Now this is just getting silly . . . one of you says I and wrong to call what the contract plainly calls overtime "overtime pay" . . . another compares private sector professionals to public sector professionals . . .another fails to see the irony in "labor leaders" having a demonstration wrapped in fur . . . and yet another fails to recognize that whether it's Stewart or Lynch or CORE or Porter who holds the reins at CTU, they are no better (and probably alot worse) than the corrupt pols you decry. . . Stewart, the IFT and IEA buy off pols; if she has a successor, she will too. . . You scream about $700 million in contracts but has anybody looked to see what that's paying for? . . . I am guessing food, transportation, custodial services (which is 75% privatized at CPS), technology and the like (but nobody on this blog is saying so we just have to guess). . .You want teachers to run the place but forget that ONCE they did run the place and produced a public education system that was near bankrupt both financially and academically . . . The discouraging silliness here is that most of the posters have lenses that only see in black and white, when CPS and all the adults who work in it are entirely grey, but who mostly, I think, really want the system to succeed.

  • In reply to DebateMan:

    I thought what was silly was you being abrasive to everyone for no reason. I think the beauty of the classroom is the civility we interject into our dealings with our students.

    I don't see anywhere that someone "failed to see the irony" in wearing fur to a demonstration--I think most of us agree. The response was that transparency tends to be an improvement in all situations and that was worth more of a focus than conspicuous consumption. But that's a constructive suggestion, so you--as is your style--chose to ignore it to mock the poster.

    Some of us have looked at the $700 million even going as far as the board reports--of course it just highlights the point that the budget is rather murky on the issue. Yes, it pays for services and commodities, but that doesn't explain why they are more untouchable than classroom instruction.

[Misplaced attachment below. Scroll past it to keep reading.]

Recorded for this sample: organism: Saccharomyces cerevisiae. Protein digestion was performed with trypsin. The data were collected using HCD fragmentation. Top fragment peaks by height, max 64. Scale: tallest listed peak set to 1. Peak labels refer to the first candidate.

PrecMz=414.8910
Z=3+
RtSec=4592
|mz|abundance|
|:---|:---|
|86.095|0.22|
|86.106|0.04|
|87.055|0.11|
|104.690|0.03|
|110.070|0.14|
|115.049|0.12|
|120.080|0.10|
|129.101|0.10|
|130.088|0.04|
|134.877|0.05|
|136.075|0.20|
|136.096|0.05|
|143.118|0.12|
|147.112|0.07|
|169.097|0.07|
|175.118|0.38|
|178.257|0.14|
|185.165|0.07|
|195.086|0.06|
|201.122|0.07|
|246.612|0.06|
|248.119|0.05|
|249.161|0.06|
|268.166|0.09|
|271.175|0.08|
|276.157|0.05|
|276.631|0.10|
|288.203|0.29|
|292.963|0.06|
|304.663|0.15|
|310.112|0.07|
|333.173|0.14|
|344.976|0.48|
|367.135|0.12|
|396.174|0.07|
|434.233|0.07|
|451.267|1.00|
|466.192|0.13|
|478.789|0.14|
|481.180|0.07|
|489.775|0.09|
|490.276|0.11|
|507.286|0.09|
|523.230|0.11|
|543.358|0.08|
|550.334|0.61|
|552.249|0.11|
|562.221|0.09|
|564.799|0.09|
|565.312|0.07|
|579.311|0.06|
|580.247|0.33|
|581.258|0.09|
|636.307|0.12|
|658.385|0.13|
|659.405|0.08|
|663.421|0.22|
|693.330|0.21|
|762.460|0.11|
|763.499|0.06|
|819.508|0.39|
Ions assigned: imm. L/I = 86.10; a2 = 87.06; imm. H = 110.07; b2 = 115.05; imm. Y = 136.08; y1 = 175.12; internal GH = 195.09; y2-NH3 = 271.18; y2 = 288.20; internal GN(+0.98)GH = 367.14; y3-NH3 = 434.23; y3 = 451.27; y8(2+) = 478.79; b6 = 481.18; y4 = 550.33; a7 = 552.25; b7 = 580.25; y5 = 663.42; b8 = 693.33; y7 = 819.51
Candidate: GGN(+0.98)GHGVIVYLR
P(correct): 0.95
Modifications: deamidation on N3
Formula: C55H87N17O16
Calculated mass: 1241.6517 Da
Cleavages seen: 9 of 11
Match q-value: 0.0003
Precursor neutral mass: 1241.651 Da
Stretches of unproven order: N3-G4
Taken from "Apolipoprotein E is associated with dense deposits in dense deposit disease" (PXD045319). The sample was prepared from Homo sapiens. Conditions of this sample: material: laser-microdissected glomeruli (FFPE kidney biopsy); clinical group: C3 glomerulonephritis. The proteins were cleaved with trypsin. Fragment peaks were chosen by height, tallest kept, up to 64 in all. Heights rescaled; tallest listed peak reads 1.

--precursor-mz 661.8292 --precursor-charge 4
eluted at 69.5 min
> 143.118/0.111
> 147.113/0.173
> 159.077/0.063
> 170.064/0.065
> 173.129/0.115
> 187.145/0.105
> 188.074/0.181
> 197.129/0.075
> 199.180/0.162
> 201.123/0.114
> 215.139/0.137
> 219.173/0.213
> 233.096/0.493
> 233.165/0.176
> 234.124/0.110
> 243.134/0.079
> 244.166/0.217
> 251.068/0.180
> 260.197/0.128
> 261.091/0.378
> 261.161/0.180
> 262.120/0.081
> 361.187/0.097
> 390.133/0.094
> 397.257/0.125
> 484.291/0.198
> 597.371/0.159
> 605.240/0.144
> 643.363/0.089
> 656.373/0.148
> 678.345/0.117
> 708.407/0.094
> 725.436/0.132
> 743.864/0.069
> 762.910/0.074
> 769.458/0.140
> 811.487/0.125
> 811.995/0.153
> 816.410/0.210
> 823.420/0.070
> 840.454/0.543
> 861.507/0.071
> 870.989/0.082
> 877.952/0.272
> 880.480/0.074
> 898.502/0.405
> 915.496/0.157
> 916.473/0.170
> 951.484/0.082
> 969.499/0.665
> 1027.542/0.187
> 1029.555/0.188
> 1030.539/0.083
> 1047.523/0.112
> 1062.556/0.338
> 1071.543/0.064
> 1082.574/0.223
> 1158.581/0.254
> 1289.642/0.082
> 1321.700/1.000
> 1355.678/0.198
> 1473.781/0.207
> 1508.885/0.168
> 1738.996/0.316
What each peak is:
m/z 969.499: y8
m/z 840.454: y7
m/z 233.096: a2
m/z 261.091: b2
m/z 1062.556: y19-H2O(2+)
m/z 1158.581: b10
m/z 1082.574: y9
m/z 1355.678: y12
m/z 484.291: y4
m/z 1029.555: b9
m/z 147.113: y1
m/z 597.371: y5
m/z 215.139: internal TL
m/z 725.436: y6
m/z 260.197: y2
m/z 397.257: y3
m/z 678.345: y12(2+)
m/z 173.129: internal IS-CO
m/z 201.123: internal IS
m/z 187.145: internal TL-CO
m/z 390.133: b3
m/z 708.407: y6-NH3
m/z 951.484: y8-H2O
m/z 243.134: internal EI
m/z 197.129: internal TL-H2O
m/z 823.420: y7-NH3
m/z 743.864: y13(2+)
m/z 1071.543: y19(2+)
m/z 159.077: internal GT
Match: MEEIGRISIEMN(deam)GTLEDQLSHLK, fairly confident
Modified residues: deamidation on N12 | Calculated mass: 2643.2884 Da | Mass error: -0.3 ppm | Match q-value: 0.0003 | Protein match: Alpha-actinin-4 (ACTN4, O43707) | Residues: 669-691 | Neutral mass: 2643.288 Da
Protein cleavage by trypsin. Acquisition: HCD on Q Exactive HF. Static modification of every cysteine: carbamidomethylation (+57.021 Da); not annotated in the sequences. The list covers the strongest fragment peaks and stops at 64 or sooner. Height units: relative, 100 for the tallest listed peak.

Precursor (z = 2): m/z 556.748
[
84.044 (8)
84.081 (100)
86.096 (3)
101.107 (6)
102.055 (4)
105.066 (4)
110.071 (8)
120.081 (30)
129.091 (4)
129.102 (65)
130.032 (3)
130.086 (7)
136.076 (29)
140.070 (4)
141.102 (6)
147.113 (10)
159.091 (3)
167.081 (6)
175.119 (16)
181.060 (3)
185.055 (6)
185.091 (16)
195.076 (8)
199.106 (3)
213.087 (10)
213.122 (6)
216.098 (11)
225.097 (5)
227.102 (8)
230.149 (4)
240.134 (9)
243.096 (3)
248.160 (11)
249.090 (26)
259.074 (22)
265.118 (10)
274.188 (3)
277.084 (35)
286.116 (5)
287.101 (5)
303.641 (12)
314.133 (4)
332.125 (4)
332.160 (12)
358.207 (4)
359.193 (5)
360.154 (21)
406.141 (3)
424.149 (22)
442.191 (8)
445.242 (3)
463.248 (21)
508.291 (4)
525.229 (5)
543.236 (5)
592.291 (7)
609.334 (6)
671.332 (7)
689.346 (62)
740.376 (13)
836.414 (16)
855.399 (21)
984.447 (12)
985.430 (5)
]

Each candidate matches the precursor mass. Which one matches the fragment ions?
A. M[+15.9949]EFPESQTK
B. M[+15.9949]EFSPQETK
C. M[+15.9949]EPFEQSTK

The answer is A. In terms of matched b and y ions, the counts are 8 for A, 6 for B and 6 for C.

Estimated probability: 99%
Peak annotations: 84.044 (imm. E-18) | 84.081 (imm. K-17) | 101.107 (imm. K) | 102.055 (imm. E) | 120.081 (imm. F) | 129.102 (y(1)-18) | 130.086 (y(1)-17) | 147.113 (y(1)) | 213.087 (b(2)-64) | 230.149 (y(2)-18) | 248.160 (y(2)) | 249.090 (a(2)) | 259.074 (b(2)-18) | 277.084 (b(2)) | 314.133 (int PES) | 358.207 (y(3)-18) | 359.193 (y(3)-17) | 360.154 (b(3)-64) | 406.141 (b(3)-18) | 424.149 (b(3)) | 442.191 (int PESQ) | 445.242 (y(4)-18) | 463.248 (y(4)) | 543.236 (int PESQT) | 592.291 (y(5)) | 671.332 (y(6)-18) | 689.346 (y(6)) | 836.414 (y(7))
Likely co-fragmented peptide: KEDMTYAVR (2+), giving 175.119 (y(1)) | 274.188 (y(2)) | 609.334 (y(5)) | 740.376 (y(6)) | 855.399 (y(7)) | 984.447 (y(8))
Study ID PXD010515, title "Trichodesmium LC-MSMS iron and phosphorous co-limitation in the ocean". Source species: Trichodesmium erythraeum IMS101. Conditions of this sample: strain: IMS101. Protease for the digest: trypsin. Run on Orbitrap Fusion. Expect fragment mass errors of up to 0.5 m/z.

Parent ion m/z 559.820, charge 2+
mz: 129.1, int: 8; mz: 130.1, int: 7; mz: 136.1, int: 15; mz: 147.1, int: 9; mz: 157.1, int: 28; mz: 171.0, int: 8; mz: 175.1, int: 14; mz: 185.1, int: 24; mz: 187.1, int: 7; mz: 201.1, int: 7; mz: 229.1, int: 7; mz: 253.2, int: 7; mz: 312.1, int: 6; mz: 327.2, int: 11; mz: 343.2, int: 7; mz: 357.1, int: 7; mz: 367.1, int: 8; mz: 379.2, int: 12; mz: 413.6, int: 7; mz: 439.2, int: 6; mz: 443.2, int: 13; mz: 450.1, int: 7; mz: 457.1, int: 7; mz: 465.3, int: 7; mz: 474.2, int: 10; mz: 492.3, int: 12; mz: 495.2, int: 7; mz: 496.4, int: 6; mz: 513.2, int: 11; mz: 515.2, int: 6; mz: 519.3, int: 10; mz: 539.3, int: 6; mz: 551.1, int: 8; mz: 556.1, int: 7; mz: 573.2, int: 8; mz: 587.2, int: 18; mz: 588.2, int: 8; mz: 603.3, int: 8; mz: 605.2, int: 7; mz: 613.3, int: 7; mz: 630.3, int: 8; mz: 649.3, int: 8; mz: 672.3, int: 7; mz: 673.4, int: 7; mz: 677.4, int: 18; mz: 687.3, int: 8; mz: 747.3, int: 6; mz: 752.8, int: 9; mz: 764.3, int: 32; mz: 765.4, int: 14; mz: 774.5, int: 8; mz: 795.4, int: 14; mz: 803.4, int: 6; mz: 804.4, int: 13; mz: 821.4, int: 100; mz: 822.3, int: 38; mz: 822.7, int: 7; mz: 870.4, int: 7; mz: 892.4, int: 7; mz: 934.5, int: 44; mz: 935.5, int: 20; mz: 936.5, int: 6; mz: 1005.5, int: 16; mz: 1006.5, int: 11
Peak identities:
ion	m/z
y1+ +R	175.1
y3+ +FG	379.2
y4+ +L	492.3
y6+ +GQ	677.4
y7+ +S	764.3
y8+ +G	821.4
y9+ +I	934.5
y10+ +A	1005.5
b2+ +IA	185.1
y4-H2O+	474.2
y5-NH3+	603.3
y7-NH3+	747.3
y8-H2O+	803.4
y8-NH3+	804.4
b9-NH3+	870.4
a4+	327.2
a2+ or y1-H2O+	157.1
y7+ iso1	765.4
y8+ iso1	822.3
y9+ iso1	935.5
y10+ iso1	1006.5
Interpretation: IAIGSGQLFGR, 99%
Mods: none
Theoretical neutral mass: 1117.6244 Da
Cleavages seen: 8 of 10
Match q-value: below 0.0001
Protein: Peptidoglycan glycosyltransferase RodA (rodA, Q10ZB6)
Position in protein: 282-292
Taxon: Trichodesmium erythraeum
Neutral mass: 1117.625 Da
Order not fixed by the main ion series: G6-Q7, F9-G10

• In reply to DebateMan:

    Yeah I guess I am a cranky and abrasive old codger. But I have tried not to shade the truth or leave a false impression in any of my postings here. That others do makes me crankier and more abrasive.

    "Teachers don't get overtime . . . they just get extra pay for teaching longer . . ." If you can't say it without blushing, you shouldn;t write it here.

    And the $700 million in contracts . . .Xian concedes that there are necessary goods and services in there that directly benefit students and schools, like transportation, food, custodial services and technology . . . but that's the first he said it. To hear him tell it in all prior posts, you'd think there was $700 million in payments to fat cats all for a corrupt purpose. For all we know, the entirety of it is to the direct benefit of students and schools. But that hasn't stopped attempts to prematurely portray the entirety of it in a plainly false light . . .

    The continuous attacks on TIFs are myopic. Yes, education funding is in the toilet, but that does not mean that every other initiative to improve the City must cease. Sure Daley deserves some criticism, but he has administered this City better than anyone of his immediate predecessors and that administration has made this City a better place to live for everyone. Many of the posters here were probably 10 and under when Byrne was mayor. Washington showed great promise but was thwarted by racists and died just as he was beginning to get traction. Sawyer . . . was well meaning.

    Daley is of a different character altogether. He had and has a vision for every part of this City that he has moved to implement with an iron fist. He understands better than anyone how disonnected issues impact one another and sees the forest, not just the trees. He has been very adept at using the administration of several public agencies and their powers to achieve cohesive goals - which have generally benefitted this City. This City is much better off now than when he took office. . . and I don't think anyone can seriously contend otherwise. . .oh, but a lot of contentions are made on this blog that I didn't think could be made serioiusly . . . so I expect to hear more.